Multibank asks for summary judgment declaring that its Deed of Trust is superior to mechanics liens recorded by Contractor's Equipment Supply Co., Prizm Group & Construction LLC, and Counterclaimants T-O and O-K Gravel Works, LLC. Only T-O filed an opposition to the motion.
1. Multibank's Motion for Summary Judgment Against T-O
Two Idaho statutes are at play here. First, Idaho Code § 45-501 states in relevant part that every professional engineer who renders professional service for which he is legally authorized to perform in connection with any land or building development, has a lien upon the land for the professional services provided. Second, Idaho Code § 45-506 states that liens provided for in chapter 45 of the Idaho Code "are preferred to any lien, mortgage or other encumbrance which may have attached subsequent to the time when the building, improvement or structure was commenced, work done, equipment, materials or fixtures were rented or leased, or materials or professional services were commenced to be furnished. . . ." I.C. § 45-506.
Multibank interprets these statutes to state that a construction lender's deed of trust has priority over any mechanics lien, including that of a professional engineer, unless the mechanics lienor performed some visible work on the property before the lender recorded its deed of trust. Multibank therefore contends that its deed of trust is superior to T-O's lien because the deed of trust was filed before work on the property commenced.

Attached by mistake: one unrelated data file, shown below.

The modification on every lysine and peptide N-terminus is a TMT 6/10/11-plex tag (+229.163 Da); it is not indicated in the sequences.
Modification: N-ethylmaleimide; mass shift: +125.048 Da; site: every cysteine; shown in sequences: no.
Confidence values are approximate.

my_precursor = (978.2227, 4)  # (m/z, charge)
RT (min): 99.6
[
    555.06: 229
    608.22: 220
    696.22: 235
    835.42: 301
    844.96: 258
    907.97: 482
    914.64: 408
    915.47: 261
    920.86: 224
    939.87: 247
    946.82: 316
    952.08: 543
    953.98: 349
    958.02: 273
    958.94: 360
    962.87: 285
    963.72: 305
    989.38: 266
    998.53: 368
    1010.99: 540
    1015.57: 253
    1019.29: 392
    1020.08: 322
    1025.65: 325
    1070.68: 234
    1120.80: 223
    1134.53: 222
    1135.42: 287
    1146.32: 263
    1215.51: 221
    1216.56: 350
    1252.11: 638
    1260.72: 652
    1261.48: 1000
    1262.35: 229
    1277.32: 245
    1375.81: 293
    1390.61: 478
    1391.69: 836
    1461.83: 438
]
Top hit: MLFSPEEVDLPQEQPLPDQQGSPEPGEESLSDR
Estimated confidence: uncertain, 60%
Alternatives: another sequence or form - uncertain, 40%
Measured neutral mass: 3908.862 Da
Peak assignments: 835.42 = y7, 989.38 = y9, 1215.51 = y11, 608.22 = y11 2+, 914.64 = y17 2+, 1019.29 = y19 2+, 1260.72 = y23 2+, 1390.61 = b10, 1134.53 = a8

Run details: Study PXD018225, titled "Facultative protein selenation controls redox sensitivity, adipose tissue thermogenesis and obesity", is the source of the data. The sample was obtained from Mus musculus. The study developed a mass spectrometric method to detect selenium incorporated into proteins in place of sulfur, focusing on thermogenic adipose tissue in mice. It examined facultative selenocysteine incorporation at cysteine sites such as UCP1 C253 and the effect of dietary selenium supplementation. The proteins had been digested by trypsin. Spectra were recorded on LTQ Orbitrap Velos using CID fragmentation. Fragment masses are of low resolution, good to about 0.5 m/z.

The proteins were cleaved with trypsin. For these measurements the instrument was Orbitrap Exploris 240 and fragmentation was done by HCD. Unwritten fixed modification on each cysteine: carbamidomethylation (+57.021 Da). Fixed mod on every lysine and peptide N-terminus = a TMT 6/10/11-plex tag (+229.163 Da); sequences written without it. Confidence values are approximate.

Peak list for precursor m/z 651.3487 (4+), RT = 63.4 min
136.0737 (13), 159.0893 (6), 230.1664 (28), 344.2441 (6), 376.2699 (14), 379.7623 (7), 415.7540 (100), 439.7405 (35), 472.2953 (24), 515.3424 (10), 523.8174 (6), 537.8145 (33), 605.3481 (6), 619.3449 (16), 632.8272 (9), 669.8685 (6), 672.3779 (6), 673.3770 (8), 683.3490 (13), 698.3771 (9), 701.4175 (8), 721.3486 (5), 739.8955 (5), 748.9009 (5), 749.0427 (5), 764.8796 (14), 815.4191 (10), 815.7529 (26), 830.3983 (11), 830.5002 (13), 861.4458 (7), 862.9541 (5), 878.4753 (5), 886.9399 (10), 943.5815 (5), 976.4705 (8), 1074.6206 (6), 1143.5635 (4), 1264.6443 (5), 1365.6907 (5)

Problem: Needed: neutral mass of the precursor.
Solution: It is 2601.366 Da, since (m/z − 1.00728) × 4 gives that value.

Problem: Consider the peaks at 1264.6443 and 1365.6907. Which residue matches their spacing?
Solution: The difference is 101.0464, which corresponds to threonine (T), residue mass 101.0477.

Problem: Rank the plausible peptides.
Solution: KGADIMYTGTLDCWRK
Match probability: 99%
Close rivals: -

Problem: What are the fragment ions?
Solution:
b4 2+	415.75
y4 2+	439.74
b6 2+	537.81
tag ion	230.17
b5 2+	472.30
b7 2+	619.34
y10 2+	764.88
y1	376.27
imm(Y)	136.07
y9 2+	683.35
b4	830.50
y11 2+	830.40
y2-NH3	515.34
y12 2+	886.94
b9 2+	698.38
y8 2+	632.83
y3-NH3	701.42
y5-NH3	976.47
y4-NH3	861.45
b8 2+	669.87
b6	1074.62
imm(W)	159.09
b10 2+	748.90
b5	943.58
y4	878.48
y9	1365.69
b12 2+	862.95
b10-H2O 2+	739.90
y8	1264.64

Recently, an Idaho district court noted that there is no Idaho appellate authority directly addressing the priority date of an engineer's lien for purposes of applying I.C. § 45-506. See Hap Taylor & Sons v. L222-1 ID Summerwind, attached as appendix 1 to Multibank's Memo in Support of Motion for Summary Judgment, Dkt. 51-1. In that case, the district court judge determined that the key question regarding the priority of a mechanics lien filed by an architect is whether visible construction commenced before the lender filed its deed of trust. Id. at pg. 12. The court reached its conclusion by relying on a 1970 California case, Walker v. Lytton Savings, 465 P.2d 497 (Cal. 1970), interpreting a similar California statute.
However, the state district court's reliance on Walker appears misplaced. Although similar in some respects, the California statute addressed in Walker does not contain some important language found in I.C. § 45-506. Both statutes state that mechanics liens are preferred to any mortgage which may have attached after the building, improvement or structure was commenced.*fn1 However, the Idaho statute adds the additional language that a mechanics lien is also preferred over any mortgage which attached after "materials or professional services were commenced to be furnished." I.C. § 45-506.